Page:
Paid Sick Leave Pressure

Thursday, August 23, 2012

Progressives are mounting a campaign to force the City Council to pass paid sick leave legislation. Dan Cantor, executive director of the Working Families Party, discusses the bill and the issue.


Dan Cantor

Comments [47]

ursonate from Boston, MA

if the work environment is good, then employees will not use all their sick days unnecessarily. Or maybe these employers just need to be more flexible overall. Give the employees an opportunity to make up the time. It doesn't have to be black or white.

I guess I can safely assume these companies don't give vacation or PTO time either.

Aug. 24 2012 05:51 PM


Well, if growing to over 100 people while providing paid sick leave, profit sharing, full family level health care coverage to all employees, paid vacation, flexible working hours, and paid expenses for visa and green card processes makes me a bad business owner/planner, then I guess you are correct.

Again, I would suggest that anyone unhappy with their situation look to change it with a new job or a business of our own. Or, now I can add to that list -- just be like Becky and become one "of the fortunate ones for whom this is a non issue". Clearly that's the best option for the world's population.

Aug. 23 2012 12:50 PM
blshow listener 1.0

so much meanness on these boards.


Aug. 23 2012 12:42 PM
The Truth from Becky

Aha just looked at the previous comments from JIM, crybaby whiner in the room! Just like I thought.. lol and a bad business owner/planner.

Aug. 23 2012 12:34 PM
The Truth from Becky

@JIM, clearly you must be new on here...and clearly you ARE a crybaby whiner!

I am of the fortunate ones for whom this is a non issue and again I say, no matter what level of employment you choose, if you are a dedicated employee and cannot count on these crybaby whiner business owners to pay for a day or two of sick pay, their business if failing other employment.

Aug. 23 2012 12:32 PM


Does the reverse hold true for employees? Are you just a crybaby whiner who is at fault for failing to plan for your own illness or for failing to choose a job that offers better benefits?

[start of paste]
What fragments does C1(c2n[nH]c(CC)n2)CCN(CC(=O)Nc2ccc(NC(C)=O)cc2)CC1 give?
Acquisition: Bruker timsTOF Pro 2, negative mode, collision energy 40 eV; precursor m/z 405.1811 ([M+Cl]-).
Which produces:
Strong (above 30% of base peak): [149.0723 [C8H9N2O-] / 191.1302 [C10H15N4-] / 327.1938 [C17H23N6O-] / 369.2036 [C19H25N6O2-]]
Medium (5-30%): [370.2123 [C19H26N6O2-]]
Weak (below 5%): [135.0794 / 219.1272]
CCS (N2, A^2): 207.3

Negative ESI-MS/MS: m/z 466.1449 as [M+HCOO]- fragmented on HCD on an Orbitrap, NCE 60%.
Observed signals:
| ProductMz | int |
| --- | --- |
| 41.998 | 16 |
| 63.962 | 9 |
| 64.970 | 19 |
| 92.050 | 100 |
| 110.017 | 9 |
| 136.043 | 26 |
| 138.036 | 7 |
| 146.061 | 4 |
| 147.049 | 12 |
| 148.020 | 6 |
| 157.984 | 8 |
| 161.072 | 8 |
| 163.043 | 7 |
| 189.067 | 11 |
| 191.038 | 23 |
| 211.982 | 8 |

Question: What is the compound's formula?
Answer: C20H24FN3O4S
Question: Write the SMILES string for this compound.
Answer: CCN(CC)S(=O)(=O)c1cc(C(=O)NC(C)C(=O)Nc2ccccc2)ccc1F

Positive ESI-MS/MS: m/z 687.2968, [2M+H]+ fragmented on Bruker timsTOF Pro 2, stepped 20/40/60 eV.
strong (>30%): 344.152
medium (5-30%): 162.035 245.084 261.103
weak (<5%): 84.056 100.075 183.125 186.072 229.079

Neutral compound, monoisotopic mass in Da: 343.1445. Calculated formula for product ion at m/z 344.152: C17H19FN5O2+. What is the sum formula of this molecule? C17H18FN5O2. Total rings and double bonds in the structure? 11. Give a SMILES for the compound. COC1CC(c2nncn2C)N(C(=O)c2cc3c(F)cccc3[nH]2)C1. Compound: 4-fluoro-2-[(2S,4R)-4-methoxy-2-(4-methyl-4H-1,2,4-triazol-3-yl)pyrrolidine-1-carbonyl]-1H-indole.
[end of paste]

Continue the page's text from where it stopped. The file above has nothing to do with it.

Aug. 23 2012 12:26 PM
Working Girl from Corporate America

I once worked at a small company (12 people) where new employees got paid sick days after they were employed 30 days, which might be the standard at most large companies. A new, low-paid clerical worker who was a young, single mother could not find a babysitter for her sick 1-year old, so she resorted to bringing her child to work with her rather than taking the day off without pay to stay home with him.

Her wealthy, married, childless boss had the audacity to say to her: "Why don't you leave him [the child] with the lady across the street? She babysits kids."

I nearly fell off my chair when I heard this. No mother in their right mind would leave their child with someone they don't know. To top that off, the boss told her never to bring her child to work with her again, because it poses an insurance risk. I understand that from an employer's point of view, but what was this employee supposed to do?

When you live paycheck to paycheck (as most people do), you can't afford to take a day off without pay. This particular company should have been more flexible with the employee in this situation.

On a side note, this company did not offer a dental benefit plan for its employees. But of course, "Management" didn't need a dental plan, since they were the highly-paid executives who could afford to go to the dentist.

THANK YOU FOR THE OPPORTUNITY TO VENT against the inequalities of the average worker vs. the wealthy executive.

Aug. 23 2012 12:21 PM
scott from soho

@ Producer

Having a guest like Dan Cantor comment on how this legislation would impact the lives of workers is just fine. On the other hand, having Dan Cantor comment on how this legislation would impact business is simply ridiculous. It appears that he has zero grasp of what it takes to run a business as demonstrated by his lack of understanding on how losing revenues and adding additional expense would negatively impact a Spa's finances.

Why not add a little credibility to the discussion and have a business owner give the audience a real world assessment of this legislation. They might also add a few viable ways to address the issue that will benefit all parties involved.

I also think that you, Brian, and the audience would learn alot by listening to more than one side of an issue.

Aug. 23 2012 12:11 PM
The Truth from Becky

You small business owners on here are the biggest crybaby whiners I ever heard read your business plan, you had to write up one to get the loan to start ya business right? If you didnt plan enough to cover salaries then your fault! If you didnt anticipate sick pay, growth, workers comp, paid vacation etc...YOUR FAULT!